• The fifty year old grey man hugging a life size Raggedy Anne who just stared at me while waiting for his taxi. 
  • The man in the black business suit ASKED IF I WANTED A JOB and handed me the card that read:

              A FRESH START – 
              A PLAN THAT WORKS


First we take Toronto -- now we take New York!


Sunday, May 5, 2013


Spring weather brings out the soccer cleats, and the dog days of soccer will forever bark out to me my life and times as a soccer coach.

My soccer coaching career began with my oldest boy, Baron.  When Baron was eight years old he decided to play soccer, and so he began as did I.  Mid-season his coach quit for whatever reason (a job, I think) and it was only natural that I, being a teacher and extra-curricular hockey and cross-country running coach, take the helm.

The DEVIL HAWKS played in the Competitive Soccer League, and my boy played two positions, half-back and keeper.  From there Baron went on to play full-back and keeper positions and for the newly affiliated CAPITAL HAWKS, then full-back and keeper for another independent team, the CLASSICS (so named because the COCA-COLA sponsorship), then RTO-X (so named because of the RENT-TO-OWN sponsorship), and full-back and striker for the NATIONALS, striker for SOUTHERN PROVINCE SELECTS, then full-back for the SCORPIONS, a senior team, and last full-back for AEK (our jerseys came direct from the real ATHLETIC UNION OF CONSTANTINOPLE team based in the city of Athens, Greece), a team in the men’s premiere league.  And I coached all these teams, save for the NATIONALS and the SELECTS.

When my youngest boy, Travers, decided to play soccer he was five.  Travers began his playing days in the Recreational Soccer League, mixed teams of guys and girls.  Travers played recreational soccer until he turned eight, and then his Competitive Soccer League years began.  His first competitive team was the RTO – CRUNCH (so named for the RENT-TO-OWN sponsorship), where he played full-back and striker.  Travers played on the CRUNCH for a few years (I was the coach) and then jumped to the NATIONALS, again as a full-back and striker.  At fifteen years of age, Travers’ soccer career ended with the NATIONALS.

(I mention these team names because I am reminiscing, my mind filling with soccer players and soccer balls, my words being hazed through romantic nostalgia.)

Back in the day, Baron and Travers were considered, in their soccer community, to be elite soccer players. It seems but a finger snap in time when those heydays of cards and whistles came to a close. Baron dropped out of soccer for reasons of health; Travers dropped out because of his stronger desire to skate board and snow board. Coincidentally (not really), when my boys’ enthusiasm for soccer waned, my interest too, for the game, waned.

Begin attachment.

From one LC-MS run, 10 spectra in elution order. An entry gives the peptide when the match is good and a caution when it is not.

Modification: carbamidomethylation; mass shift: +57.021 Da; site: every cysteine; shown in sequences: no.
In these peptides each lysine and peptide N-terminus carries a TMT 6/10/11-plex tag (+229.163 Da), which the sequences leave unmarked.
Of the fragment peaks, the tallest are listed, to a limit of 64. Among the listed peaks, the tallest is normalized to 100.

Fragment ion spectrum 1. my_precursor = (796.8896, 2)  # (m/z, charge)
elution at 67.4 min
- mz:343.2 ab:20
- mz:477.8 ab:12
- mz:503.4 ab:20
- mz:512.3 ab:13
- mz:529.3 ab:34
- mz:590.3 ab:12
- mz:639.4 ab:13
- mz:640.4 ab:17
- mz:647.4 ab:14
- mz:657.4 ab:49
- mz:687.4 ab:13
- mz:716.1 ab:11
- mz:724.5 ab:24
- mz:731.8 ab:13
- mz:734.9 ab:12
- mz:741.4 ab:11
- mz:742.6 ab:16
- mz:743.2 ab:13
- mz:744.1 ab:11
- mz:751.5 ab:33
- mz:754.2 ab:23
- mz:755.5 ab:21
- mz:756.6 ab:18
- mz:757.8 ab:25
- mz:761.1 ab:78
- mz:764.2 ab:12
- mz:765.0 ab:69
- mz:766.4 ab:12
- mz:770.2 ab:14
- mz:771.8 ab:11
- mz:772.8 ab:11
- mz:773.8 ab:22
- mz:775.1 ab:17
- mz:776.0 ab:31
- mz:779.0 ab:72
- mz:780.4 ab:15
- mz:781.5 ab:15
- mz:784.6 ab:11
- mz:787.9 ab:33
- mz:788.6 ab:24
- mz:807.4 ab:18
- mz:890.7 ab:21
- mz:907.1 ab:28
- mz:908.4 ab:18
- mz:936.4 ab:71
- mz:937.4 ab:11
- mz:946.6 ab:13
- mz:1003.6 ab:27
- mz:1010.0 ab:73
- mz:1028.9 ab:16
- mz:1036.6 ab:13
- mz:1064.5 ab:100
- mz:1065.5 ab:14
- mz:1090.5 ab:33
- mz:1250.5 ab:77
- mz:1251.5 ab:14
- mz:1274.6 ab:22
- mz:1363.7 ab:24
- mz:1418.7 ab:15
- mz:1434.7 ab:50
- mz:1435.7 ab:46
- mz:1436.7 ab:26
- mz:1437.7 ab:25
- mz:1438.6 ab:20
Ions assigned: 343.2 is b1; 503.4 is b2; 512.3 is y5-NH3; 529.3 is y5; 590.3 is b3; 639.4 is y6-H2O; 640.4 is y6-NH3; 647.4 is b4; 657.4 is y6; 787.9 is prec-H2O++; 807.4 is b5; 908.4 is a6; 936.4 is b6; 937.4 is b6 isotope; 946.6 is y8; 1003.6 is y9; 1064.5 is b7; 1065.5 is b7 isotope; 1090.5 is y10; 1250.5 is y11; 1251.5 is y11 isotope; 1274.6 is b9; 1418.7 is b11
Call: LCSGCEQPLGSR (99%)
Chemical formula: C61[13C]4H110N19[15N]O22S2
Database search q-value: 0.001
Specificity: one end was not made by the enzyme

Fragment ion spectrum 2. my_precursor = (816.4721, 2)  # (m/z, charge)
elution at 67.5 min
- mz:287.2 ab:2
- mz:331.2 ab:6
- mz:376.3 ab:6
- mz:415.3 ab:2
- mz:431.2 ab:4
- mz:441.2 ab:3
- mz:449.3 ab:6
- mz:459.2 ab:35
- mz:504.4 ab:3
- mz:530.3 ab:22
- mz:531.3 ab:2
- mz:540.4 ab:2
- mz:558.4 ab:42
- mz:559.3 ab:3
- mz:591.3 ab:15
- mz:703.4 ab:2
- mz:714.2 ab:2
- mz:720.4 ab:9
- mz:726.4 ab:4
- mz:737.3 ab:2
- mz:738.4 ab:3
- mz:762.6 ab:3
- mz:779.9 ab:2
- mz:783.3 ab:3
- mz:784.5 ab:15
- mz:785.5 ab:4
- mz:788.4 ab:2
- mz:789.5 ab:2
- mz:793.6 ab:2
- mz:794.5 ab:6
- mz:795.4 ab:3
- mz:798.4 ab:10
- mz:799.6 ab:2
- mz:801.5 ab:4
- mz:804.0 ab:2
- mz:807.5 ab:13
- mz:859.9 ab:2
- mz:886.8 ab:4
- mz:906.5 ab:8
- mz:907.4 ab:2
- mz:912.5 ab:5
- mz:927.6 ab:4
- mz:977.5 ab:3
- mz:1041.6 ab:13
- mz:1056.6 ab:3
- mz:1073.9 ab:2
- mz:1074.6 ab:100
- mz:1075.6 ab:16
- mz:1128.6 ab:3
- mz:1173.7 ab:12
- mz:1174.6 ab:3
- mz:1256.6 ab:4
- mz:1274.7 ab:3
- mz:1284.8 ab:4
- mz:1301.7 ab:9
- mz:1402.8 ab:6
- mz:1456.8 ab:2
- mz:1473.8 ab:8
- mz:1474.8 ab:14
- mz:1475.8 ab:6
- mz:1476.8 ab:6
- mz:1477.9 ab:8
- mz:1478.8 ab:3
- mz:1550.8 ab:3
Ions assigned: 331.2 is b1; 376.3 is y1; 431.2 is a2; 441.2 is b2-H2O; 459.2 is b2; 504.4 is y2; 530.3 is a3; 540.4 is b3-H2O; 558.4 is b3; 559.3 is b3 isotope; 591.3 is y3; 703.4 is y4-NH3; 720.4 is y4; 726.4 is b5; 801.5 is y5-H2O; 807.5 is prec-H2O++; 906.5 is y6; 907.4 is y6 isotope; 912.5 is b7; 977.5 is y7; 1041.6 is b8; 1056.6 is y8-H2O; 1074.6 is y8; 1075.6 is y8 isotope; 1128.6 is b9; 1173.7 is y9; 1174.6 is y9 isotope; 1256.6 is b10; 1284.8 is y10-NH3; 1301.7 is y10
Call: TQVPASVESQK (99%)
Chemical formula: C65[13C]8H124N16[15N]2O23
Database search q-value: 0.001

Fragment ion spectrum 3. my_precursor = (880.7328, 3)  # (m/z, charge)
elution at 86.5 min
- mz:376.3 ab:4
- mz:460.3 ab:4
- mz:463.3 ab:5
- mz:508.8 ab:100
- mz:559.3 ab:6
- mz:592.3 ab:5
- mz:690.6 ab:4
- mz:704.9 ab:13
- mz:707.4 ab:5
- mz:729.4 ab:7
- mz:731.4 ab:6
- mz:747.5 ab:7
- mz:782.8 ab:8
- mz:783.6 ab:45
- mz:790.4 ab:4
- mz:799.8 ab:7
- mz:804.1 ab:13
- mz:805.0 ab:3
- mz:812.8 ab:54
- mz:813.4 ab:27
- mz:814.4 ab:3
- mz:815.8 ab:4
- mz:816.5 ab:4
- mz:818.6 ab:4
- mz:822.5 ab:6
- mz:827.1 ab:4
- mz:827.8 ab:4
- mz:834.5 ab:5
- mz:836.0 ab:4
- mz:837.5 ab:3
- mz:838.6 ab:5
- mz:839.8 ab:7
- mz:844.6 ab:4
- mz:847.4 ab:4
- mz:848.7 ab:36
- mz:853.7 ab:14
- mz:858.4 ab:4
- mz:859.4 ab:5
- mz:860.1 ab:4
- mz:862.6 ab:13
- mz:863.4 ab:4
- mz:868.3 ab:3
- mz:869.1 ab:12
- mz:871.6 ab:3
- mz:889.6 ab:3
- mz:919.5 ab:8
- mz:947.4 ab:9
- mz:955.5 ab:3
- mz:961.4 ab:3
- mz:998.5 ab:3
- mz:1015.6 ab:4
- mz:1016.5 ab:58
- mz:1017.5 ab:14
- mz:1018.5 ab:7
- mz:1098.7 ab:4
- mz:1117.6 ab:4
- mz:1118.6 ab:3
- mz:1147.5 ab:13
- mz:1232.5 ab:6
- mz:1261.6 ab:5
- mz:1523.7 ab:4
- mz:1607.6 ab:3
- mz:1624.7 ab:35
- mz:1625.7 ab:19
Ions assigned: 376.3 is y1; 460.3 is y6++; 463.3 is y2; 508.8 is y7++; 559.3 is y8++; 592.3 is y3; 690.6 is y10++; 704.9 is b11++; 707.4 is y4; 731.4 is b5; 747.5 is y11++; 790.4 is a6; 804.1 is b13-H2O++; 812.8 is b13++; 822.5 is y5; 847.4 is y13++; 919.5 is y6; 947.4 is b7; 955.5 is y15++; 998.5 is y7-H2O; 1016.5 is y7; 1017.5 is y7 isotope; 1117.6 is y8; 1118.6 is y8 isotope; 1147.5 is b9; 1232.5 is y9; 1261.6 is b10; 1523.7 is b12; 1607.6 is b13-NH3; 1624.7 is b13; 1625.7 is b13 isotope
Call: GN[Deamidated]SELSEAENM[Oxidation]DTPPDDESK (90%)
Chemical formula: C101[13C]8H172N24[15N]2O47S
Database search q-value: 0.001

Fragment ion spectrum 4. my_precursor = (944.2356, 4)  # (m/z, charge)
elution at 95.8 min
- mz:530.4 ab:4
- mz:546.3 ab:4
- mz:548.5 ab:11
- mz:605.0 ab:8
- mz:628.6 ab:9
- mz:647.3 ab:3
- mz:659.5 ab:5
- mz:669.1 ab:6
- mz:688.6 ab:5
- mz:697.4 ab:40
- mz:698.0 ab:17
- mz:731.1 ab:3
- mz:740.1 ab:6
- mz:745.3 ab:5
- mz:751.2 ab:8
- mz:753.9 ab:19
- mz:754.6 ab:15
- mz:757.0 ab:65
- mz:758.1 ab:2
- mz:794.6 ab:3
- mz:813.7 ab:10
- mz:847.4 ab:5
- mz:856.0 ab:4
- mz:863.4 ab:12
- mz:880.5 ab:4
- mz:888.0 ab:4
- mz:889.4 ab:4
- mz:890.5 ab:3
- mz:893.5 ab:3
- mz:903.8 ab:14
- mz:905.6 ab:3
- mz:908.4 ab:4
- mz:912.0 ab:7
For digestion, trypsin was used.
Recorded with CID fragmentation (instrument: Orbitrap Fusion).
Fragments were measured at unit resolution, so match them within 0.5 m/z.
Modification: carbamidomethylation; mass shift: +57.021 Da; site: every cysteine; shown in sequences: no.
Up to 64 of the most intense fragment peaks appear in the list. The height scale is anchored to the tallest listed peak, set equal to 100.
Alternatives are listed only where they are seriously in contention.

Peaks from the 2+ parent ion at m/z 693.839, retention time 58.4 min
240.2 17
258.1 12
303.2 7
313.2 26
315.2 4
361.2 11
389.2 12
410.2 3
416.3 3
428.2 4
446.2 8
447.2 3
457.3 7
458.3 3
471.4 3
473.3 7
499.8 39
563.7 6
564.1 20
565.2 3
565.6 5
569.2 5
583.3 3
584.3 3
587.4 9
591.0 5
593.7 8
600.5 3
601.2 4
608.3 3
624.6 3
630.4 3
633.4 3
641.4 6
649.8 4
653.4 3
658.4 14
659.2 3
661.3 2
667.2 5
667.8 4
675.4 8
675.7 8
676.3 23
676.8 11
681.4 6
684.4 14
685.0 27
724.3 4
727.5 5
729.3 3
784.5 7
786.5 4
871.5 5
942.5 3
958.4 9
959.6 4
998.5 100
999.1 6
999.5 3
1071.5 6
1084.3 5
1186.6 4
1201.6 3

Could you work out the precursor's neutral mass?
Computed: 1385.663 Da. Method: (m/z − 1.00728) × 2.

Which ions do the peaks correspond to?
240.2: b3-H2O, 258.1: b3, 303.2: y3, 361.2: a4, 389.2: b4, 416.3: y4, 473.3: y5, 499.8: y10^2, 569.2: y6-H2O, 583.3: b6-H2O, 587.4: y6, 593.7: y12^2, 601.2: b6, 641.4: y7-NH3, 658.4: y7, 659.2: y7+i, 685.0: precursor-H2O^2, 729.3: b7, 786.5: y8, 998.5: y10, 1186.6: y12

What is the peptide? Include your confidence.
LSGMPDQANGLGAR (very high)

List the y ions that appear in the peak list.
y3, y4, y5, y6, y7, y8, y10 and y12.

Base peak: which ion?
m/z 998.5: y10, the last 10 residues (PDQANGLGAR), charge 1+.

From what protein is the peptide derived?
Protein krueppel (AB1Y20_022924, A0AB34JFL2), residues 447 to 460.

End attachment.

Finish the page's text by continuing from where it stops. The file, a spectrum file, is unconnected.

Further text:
However, this essay is really not about Baron or Travers or me.  This essay is about the philosophical and stark differences between recreational league and competitive league soccer, from a coaching point of view. And I do have the credentials (Canadian Soccer Association Level 4 Certification) to comment. I remind the reader that I speak of general, not specific principles. I also remind the reader that in Psychology – Generally, things are always true; specifically, things are never true.

Parents bring their children to play in the recreational soccer leagues for one reason – FUN; whereas parents bring their children to play in the competitive soccer leagues for a number of reasons – DELUSION, PRESTIGE, PRIDE.

Most parents of children in recreational soccer are just happy that their sons and daughters are getting to play a sport, getting some sun, and more importantly, gaining some skills in sociability.

Parents of children in competitive soccer leagues know that their child is, indeed, headed for the big leagues.  Also, parents of competitive soccer league players are not reluctant to express the prestige and pride that is imaginarily attached to their particular involvement.

Parents of recreational soccer know little about the sport; whereas, parents of competitive league players know everything about the sport, oftentimes more than even the coach.  Parents in both leagues tend to display certain amounts of angst, in recreational soccer because of the unknown sociability factor, in competitive soccer the unknown making-the-team (or not) factor.

Recreational soccer games typically take place in schoolyards and public parks.  Competitive soccer games are played on manicured and groomed soccer pitches. 

The fees for recreational league soccer are cheap, cheap.  Competitive league soccer fees more than triple the cost of recreational, plus fund raising, fund raising, and more fund raising efforts are required for traveling teams to compete out of town, out of province, sometimes out of country.